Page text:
As we manage our projects and lead our teams, we should check to see how many of them we can engage every day.

[An earlier version of this article first appeared on ProjectManagement.com here]

(See www.LeadingAnswers.com for the full list of articles from Mike Griffiths)


Agile Illustrated – Sample #3

Agile Illustrated - Cover smallThis is the third sample from my new Kindle book “Agile Illustrated: A Visual Learner’s Guide to Agility”. The book is a graphical introduction to the agile mindset and servant leadership behaviors for working with agile teams. If you missed the first two samples you can find them here and here.

Also, just in time for Christmas, Agile Illustrated is now available as a physical paperback book. So if you prefer to hold a physical book rather than read a Kindle book you can now get your hands on a copy. Or, if you would like to give a copy to a manager or executive who is unlikely to read a normal length book on the agile mindset and how to support agile teams then buy them a copy as a gift.

Agile Illustrated New Physical BookAt just 88 pages and mainly pictures it is a quick read that explains the agile values, principles and servant leadership behaviors needed to support agile teams. Available from your local Amazon online store, the US link is here.

Today we will review Team Performance. The Team Performance domain includes Team Formation, Team Empowerment, and Team Collaboration activities. (Anyone taking the PMI-ACP exam should expect to see 18-20 questions on this topic.)

Here is a mindmap showing all the tasks, we will then review them one at a time.

Domain_04_d (1)

 Team Formation

D41
 
Task 1 – Jointly create team norms

Learn how people want to work and agree on how things should be done and how issues should be handled.

As a group, develop the group rules that will be followed. By being involved in the creation of the team norms, people are much more likely to feel ownership and commitments towards them. Telling people how we should work is much less empowering than engaging those people in jointly developing their own framework.

 

D42

Task 2 – Help develop technical and interpersonal skills

Encourage the development of technical and people skills so everyone is equipped to work effectively.

Knowledge work requires two sets of skills. The first is to do the technical work as a subject matter expert (SME), the second is to work productively with other SMEs and stakeholders, including the business and customer. The job of learning and honing these skills is never done, and we should always be improving our technical and collaboration skills.

 

Team Empowerment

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Task 3 – Encourage generalizing specialists

Encourage people to have a broad range of skills, not only deep, narrow ones, so that as workload varies people can help other team members out.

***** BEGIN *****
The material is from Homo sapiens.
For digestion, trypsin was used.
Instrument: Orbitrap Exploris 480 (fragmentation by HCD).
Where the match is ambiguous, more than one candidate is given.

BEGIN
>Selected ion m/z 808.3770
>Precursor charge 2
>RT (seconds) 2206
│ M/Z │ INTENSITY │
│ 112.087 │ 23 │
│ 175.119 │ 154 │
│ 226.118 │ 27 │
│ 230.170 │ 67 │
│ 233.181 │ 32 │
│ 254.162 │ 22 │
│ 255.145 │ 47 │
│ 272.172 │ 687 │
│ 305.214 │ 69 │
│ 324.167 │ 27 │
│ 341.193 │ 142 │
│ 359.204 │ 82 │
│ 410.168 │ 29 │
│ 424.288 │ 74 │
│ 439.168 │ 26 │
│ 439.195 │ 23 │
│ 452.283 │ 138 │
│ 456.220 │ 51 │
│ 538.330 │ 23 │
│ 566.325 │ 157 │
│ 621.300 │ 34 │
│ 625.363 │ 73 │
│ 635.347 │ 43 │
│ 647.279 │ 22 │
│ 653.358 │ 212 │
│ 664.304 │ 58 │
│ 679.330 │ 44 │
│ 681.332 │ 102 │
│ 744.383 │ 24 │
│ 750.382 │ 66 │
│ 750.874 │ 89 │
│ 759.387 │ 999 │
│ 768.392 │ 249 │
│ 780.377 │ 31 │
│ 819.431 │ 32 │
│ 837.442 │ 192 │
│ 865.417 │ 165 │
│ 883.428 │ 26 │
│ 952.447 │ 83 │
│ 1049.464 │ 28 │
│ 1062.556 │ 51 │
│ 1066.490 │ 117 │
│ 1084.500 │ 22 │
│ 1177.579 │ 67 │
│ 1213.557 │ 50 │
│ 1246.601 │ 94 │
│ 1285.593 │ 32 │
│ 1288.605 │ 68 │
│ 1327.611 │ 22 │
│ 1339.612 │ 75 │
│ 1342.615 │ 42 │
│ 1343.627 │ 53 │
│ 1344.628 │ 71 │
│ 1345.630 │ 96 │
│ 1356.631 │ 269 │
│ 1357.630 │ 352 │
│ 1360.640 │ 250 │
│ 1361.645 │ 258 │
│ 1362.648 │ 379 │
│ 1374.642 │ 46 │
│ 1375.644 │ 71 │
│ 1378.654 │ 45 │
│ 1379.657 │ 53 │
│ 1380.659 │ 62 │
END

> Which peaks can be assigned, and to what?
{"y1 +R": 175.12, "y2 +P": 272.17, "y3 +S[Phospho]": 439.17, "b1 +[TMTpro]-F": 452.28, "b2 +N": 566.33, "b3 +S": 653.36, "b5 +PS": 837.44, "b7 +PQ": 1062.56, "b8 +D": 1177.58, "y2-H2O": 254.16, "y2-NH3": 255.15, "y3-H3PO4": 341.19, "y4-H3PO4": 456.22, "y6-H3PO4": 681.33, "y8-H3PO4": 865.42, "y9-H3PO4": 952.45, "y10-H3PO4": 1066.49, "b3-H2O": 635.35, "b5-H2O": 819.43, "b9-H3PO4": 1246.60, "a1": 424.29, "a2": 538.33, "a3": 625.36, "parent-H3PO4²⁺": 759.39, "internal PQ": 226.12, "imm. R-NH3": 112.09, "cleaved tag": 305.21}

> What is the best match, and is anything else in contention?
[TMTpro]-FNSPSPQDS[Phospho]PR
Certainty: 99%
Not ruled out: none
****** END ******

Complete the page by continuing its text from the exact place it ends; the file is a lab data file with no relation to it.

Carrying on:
The concept of “T” shaped people rather than “I” shaped people captures the idea of having skills in surrounding fields of work, in addition to a specialization. To maximize the value delivered we want global rather than local optimization. This means focusing on overall throughput of value over people-utilization efficiencies. T-shaped people are valuable for optimizing value since they allow us to share work to reduce bottlenecks.

 

D44
 
Task 4 – Empower team members

Encourage people to step up for new roles. Allow them to make their own decisions. Put them in charge of many elements of their job.

We want people to take ownership of their work and start to make their own improvements. So encourage people to look for opportunities for improvements and take initiative to make them happen. These are forms of emergent and shared leadership. Subject matter experts know their domains best, so empower them to manage complexity and create solutions to the problems they face.

 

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Task 5 – Proactively manage morale

Learn what motivates people and provide that motivation in their workplace.

Frequently observe and ask team members about what motivates them individually and as part of a team. Also, learn what demotivates or upsets them. Then try to find ways to improve the work environment to foster happiness, productivity, and satisfaction.

 

Team Collaboration and Commitment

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Task 6 – Encourage ongoing communications

Encourage dialog and technology that helps share information.

Usually, the best way to help communications is to physically co-locate with the people you need to communicate with. Nothing beats seeing them and talking with them. It allows for the richest exchange of information accompanied by body language and emotion.

When colocation is not possible, provide the best tools you can to keep people in communication. Monitor communications and look for ways to reduce miscommunication or address missing communication. This helps reduce costly and wasteful rework caused by miscommunication.